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hinself, and to be the publisher of his own a variety of views were continually opening inerits ; which are, when the doing of it upon me during the execution of it, which may be of considerable advantage either made me less attentive to the labour. As .to himself or to others. Notwithstanding these views agreeably amuse the mind, and this high authority, the former case is un- may, in some measure, be enjoyed by a questionably liable to great objections, be- person who only peruses the chart, without canse a man is to be the judge in his own the labour of compilation, I shall mention cause, and therefore very liable to exceed a few of them in this place. the limits of truth when his own interests “ It is a peculiar kind of pleasure we reare concerned, and when he wishes to ren ceive, from such a view as this chart exhider himself conspicuous for virtue or talents. bits, of a great man, such as Sir Isaac NewThe ancients, however, had a peculiar me- ton, seated, as it were, in the circle of his thod of diverting the reader's attention friends and illustrious contemporaries. We from themselves, when they had occasion sec at once with whom he was capable of to record their own actions, and of thus holding conversation, and in a mammer (from rendering what they said less invidious, the distinct view of their respective ages) which was, by speaking of themselves in upon what terms they might converse. And the third person. Among the moderns a though it be melancholy, it is not unpleaspractice has been introduced, which cannoting, to observe the order in which we here be too strongly reprobated, though sanc see illustrious persons go off the stage, and tioned by men of great talent, integrity, to imagine to ourselves the reflections they and real worth, namely, of making the me- might make upon the successive departure moirs of themselves the vehicle of abuse of of their acquaintance or rivals. their contemporaries; every one of whom “We likewise see, in some reasure, by the would, no doubt, be able to give

a very

names which precede any person, what addifferent, and perhaps plausible reason, for vantages he enjoyed from the labours and the several actions which the biographer has discoveries of others; and, by those wbich undertaken to scrutinize and condemn. follow him, of what use his labours were to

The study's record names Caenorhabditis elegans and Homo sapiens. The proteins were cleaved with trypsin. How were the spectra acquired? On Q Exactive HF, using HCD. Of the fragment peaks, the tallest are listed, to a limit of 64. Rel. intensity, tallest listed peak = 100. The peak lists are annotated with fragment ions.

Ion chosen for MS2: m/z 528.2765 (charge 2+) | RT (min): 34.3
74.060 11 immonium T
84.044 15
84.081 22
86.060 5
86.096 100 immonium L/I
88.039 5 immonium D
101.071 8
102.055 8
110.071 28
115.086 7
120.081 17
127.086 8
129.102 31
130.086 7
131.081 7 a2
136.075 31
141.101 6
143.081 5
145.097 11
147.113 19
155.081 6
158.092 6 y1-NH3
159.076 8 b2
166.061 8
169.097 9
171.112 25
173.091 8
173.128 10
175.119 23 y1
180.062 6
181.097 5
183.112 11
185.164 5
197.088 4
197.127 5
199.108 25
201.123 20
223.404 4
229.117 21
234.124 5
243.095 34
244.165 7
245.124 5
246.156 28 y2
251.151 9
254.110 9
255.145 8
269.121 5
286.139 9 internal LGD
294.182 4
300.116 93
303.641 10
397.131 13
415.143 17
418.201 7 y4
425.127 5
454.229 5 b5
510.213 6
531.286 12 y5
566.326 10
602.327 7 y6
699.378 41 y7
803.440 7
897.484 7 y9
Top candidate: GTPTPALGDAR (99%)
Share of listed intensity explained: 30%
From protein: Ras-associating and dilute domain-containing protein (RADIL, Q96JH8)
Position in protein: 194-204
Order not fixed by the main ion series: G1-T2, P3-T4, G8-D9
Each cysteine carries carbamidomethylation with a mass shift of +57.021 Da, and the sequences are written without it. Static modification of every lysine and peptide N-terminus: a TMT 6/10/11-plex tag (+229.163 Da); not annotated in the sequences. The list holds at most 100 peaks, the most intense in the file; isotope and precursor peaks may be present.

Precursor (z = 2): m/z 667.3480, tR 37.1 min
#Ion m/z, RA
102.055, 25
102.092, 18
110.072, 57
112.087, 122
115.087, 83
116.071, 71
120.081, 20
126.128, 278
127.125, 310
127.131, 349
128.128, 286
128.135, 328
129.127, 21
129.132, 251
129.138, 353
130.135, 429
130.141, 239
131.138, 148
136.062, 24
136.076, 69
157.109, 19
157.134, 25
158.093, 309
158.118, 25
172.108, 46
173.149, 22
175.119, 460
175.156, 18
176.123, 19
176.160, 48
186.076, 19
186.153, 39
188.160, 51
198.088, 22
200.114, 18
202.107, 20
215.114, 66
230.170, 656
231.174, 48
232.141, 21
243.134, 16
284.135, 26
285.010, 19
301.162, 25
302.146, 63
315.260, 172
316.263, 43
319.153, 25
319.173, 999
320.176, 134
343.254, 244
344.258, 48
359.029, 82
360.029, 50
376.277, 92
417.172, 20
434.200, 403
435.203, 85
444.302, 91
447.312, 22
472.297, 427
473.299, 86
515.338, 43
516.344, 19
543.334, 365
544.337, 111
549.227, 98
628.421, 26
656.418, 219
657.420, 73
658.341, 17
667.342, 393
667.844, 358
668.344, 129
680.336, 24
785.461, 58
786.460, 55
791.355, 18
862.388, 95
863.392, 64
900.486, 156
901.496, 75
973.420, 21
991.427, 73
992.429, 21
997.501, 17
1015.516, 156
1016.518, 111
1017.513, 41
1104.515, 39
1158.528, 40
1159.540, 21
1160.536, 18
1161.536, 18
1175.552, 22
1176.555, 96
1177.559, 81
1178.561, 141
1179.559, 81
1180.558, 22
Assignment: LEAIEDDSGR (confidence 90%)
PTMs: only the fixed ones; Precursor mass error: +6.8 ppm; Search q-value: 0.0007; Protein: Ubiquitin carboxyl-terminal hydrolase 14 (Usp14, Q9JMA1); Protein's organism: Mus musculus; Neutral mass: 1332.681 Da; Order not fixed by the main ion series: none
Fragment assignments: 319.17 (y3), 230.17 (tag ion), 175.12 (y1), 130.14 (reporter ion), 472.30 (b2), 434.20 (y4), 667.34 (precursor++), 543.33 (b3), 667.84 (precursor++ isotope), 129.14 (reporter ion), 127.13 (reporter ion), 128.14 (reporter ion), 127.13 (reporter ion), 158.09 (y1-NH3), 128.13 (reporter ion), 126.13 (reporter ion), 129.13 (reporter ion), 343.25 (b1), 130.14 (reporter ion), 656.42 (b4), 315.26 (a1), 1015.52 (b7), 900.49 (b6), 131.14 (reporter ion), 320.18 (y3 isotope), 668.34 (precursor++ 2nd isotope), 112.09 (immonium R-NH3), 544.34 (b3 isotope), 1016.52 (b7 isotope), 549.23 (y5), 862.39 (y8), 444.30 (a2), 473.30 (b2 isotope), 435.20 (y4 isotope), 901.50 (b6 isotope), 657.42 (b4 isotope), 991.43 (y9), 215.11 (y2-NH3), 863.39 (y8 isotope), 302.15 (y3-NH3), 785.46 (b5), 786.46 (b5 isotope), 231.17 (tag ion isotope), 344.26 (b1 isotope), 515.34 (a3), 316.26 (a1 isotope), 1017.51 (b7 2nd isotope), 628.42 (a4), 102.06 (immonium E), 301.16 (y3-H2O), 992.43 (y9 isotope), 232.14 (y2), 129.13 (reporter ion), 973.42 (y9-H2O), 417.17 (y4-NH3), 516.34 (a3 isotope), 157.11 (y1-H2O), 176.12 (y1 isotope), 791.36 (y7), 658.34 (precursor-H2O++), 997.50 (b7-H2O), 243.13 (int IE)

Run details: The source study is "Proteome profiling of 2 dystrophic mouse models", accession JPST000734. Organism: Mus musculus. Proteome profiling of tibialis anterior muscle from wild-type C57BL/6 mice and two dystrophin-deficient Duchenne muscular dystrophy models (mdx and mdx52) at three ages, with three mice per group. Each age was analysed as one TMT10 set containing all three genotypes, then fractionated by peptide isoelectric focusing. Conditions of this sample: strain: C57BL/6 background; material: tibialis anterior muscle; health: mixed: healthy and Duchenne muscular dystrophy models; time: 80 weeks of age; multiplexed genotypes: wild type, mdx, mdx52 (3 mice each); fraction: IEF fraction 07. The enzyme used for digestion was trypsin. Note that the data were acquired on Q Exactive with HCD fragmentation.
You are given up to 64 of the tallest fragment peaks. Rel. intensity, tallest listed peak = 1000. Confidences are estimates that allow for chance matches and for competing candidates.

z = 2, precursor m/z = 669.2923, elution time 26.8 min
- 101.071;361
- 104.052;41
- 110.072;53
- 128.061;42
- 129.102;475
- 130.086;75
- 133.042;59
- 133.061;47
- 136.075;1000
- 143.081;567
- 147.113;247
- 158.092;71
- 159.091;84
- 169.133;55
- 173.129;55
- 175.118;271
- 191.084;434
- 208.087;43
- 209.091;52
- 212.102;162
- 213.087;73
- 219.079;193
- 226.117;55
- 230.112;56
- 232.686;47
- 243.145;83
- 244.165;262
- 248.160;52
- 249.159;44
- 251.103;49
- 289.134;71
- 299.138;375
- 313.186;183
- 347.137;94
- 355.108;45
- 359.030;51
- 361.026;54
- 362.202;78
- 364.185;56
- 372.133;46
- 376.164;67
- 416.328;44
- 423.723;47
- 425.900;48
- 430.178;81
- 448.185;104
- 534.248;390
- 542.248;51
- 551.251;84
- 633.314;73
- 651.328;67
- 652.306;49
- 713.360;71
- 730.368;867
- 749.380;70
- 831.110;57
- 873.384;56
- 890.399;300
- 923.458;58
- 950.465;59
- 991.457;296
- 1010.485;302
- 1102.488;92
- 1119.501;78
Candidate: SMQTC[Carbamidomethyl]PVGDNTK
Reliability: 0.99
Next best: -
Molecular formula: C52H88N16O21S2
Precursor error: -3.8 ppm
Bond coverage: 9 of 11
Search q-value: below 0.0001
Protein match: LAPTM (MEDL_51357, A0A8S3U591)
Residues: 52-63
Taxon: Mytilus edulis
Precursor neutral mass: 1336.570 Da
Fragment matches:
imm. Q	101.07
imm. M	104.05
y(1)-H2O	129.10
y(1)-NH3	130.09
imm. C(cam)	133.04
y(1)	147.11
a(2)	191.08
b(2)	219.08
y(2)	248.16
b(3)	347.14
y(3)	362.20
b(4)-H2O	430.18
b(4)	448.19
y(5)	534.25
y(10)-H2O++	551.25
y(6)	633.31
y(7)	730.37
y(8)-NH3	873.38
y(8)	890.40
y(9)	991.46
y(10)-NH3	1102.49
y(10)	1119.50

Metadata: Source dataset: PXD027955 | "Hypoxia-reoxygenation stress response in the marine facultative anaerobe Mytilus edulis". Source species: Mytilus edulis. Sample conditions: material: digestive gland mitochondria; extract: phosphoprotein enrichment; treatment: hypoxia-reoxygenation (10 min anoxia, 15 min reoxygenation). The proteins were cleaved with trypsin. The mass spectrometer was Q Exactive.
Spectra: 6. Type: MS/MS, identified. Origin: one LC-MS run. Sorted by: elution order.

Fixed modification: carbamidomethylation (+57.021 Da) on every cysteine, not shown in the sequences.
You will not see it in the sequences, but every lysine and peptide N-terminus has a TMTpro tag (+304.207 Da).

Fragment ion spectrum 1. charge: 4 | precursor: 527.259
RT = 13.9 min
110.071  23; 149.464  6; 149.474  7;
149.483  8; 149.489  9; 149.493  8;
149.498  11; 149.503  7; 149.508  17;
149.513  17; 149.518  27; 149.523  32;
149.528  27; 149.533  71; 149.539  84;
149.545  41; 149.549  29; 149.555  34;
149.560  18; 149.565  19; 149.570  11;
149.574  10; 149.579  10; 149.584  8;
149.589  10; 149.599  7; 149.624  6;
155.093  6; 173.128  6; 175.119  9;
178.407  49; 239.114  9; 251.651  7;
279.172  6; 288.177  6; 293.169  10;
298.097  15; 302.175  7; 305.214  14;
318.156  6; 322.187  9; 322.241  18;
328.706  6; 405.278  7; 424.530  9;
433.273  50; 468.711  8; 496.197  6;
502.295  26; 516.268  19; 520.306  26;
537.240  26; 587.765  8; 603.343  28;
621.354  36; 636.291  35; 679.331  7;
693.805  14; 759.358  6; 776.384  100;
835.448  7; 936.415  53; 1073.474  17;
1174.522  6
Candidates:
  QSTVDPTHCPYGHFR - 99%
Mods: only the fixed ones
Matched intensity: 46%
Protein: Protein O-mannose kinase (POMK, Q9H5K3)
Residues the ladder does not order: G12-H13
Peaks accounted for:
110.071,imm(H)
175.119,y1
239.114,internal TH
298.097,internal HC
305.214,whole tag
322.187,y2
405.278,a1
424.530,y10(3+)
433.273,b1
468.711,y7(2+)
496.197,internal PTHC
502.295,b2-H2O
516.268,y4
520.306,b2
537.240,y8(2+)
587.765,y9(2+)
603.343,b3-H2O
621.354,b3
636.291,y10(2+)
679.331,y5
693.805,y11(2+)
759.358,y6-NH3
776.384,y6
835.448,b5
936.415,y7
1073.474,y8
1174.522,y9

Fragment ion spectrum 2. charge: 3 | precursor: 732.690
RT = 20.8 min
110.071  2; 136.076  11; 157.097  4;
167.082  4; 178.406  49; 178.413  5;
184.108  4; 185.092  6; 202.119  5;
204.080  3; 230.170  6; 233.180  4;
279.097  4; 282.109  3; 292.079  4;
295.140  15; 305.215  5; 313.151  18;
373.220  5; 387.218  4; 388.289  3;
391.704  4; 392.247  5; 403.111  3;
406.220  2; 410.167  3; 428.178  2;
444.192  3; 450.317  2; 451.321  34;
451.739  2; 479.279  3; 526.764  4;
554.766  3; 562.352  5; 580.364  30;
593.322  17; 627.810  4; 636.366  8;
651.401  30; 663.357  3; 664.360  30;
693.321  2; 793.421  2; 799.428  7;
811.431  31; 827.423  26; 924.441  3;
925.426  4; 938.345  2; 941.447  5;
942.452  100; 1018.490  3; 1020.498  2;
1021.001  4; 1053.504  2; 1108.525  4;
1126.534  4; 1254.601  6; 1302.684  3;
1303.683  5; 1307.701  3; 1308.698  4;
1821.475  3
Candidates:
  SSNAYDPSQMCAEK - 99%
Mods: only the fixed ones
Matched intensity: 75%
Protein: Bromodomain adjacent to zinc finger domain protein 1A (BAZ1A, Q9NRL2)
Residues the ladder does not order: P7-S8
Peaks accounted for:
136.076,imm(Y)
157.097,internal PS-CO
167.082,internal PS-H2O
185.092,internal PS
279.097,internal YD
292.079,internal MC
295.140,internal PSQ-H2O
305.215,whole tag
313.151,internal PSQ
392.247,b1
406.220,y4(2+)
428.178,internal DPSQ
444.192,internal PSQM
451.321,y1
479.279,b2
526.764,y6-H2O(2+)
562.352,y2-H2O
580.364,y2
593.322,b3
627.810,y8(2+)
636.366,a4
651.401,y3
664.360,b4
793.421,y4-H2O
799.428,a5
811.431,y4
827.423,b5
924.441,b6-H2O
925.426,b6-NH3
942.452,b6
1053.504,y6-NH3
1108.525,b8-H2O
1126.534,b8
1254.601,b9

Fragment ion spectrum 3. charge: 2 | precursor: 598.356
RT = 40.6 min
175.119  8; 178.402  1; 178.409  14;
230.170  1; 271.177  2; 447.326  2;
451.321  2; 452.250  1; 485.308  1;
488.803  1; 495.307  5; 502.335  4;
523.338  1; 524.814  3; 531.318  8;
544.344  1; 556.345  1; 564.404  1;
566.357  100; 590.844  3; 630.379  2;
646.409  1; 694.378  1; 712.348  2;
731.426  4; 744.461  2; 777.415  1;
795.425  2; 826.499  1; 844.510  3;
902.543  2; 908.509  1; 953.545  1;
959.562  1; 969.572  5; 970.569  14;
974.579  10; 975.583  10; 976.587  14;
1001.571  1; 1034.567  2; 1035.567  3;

Dr. Priestley has constructed and pub- his saccessors. lished a “ Biographical Chart," of which “By the several void spaces between such our plate is given as a specimen. This groups of great men, we have a clear idea chart represents the interval of time be- of the great revolutions of all kinds of tween the year 1200 before the Christian science, from the very origin of it; so that æra, and 1800 after Christ, divided by an the thin and void places in the chart are, in equal scale into centuries. It contains fact, no less instructive than the most crowdabout 2000 names of persons, the most dis- ed, in giving us an idea of the great intertinguished in the annals of fame, the length ruptions of science, and the intervals at of whose lives is represented by lines which it hath flourished. The state of all drawn in proportion to their real duration, the divisions appropriated to men of learnand terminated in such a manner as to cor ing, is, for many centuries before the revirespond to the dates of their births and val of letters in this western part of the deaths. These names are distinguished in world, exactly expressed by this following to several classes by parallel lines running line of Virgil: the whole length of the chart, the contents

Apparent rari nantes in gurgite rasto. of each division being expressed at the end of it. The chronology is noted in the mar But we see no void spaces in the division of gin, on the upper side, by the year before statesmen, heroes, and politicians. The and after Christ, and on the lower by the world hath never wanted competitors for same æra, and also by the succession of empire and power, and least of all in those such kings as were most distinguished in the periods in which the sciences and the arts whole period. See Plate BIOGRAPHY. have been the most neglected.

For a more full account we refer to Dr. “But the noblest prospect of this nature is Priestley's description which accompanies suggested by a view of the crowds of names the chart; from which we shall make a in the divisions appropriated to the arts and short extract, that cannot fail to entertain sciences in the two last centuries. Here the reader.

all the classes of renown, and, I may add, “ Laborious and tedious as the compilation of merit, are full; and a hundred times of this work has been (vastly more so than as many might have been admitted, of my first conceptions represented it to me), equal attainments in knowledge with their